In 2007, when Coleman Hickey was 14, he made a stop-action film using Lego pieces and figures to depict a concert performance of the song “Tonight I’m Gonna Rock You Tonight,” by Spinal Tap, the parody band featured in the 1984 mock documentary “This is Spinal Tap.”
Among the fans of the video, which has garnered 82,000 views on YouTube and includes a musician hurling himself into the audience of Lego figures and crowd surfing atop their upraised plastic arms, are the members of Spinal Tap. The band showed the video during performances of its recent “Unwigged and Unplugged” tour.
But Lego is not amused.As final editing was being done on a concert DVD of the tour, which included footage from the video projected on stage, Lego declined to grant permission to use its figures, which are protected by copyright.
So let me get this straight. If I want to see the bald vag of Britney Spears, Paris Hilton, or Sharon Stone I can see it on any one of hundreds of internet sites like TMZ, NSFW, etc. But if I want to see a bunch of Lego characters playing air guitar to Spinal Tap songs on DVD it's like 'Whoa! Whoa! Are you CRAZY -- those little plastic people are covered by copyright law!'
Which leads me to a number of observations.
1. The corporate counsel at Lego needs to talk to the fucking marketing department at Lego. And maybe the marketing department can explain that the more people who see Legos used in creative ways, the more people will buy Legos.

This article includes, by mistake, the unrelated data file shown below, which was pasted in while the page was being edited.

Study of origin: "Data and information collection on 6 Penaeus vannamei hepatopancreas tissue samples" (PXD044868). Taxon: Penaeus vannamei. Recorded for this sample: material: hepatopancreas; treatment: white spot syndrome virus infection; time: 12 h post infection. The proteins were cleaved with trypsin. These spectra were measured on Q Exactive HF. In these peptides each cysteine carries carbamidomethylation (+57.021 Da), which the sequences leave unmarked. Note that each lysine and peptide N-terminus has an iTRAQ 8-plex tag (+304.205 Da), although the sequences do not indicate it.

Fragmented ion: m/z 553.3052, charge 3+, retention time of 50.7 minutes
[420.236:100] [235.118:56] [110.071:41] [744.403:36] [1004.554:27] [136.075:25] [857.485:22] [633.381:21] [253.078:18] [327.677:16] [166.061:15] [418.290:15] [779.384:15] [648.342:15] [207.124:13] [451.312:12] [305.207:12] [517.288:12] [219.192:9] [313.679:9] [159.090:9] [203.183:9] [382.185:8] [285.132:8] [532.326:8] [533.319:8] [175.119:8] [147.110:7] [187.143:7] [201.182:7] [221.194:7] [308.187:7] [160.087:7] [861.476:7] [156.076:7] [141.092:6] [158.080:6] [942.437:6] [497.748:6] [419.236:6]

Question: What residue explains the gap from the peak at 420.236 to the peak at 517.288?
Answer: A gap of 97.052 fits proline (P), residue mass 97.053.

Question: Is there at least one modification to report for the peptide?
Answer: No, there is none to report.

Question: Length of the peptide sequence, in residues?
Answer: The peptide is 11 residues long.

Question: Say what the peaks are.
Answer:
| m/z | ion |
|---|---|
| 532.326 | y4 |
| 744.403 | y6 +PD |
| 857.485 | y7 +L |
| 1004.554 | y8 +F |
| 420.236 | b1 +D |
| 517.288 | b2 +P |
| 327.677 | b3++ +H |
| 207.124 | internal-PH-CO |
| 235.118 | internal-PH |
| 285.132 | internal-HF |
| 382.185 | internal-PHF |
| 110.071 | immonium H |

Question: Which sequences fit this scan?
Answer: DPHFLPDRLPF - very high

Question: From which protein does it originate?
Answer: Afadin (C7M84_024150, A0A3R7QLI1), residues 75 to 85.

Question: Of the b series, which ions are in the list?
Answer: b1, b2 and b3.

2. How come Britney Spears doesn't own the mutherfucking copyright to her own body? How come celebrities -- naked or otherwise, are fair game (quite literally "fair use") but a Lego character -- oh we need to keep that top secret!
3. If Britney Spears really wants to keep her vag off the internet -- she should probably copyright and trademark it. Apparently U.S. Courts respect the symbols (c) and TM but not the rights of women to own the images of their own bodies. Fine, Britney should trademark her vag and anytime it shows up in the tabloids she can sue for infringement.
4. Alternatively, Britney could hang a little Lego block in front of her vag when exiting a car -- that way, at least corporate counsel for Lego would fight to keep the picture out of the tabloids (Nobody snaps a photo of our Lego blocks damnit!).
5. The intellectual property insanity from Lego comes just 8 days after a jury fined a college student $675,000 for illegally downloading 30 songs. That works out to $22,500 per song (which can be purchased for 99 cents each). Look, I'm no Johnnie Cochran, but it seems like there is a concept called proportionality. The guy downloaded something that is worth less than a Snickers Bar and the RIAA said, "Buy me a Prius for each violation mutherfucka!"
Again, let me get this straight -- the punitive damages in the Exxon Valdez were something like 2 to 1 (for every $1 in compensatory damages, Exxon was fined $2 in punitive damages). And the U.S. Supreme Court said, 'Whoa, Whoa are you CRAZY -- any punitive damages over 1 to 1 are excessive. Yet the RIAA was essentially granted punitive damages of 22,500 to 1. Fuck that and fuck the RIAA and fuck the major labels who invented DVD's just to sell their entire catalog twice -- only to discover that SURPRISE, digital anything can easily be sent around the web.
I don't know whether intellectual property wants to be free or not. But I do know that Lego and the RIAA and their lobbyists shouldn't be the ones deciding it either.
Here's the offending Lego video.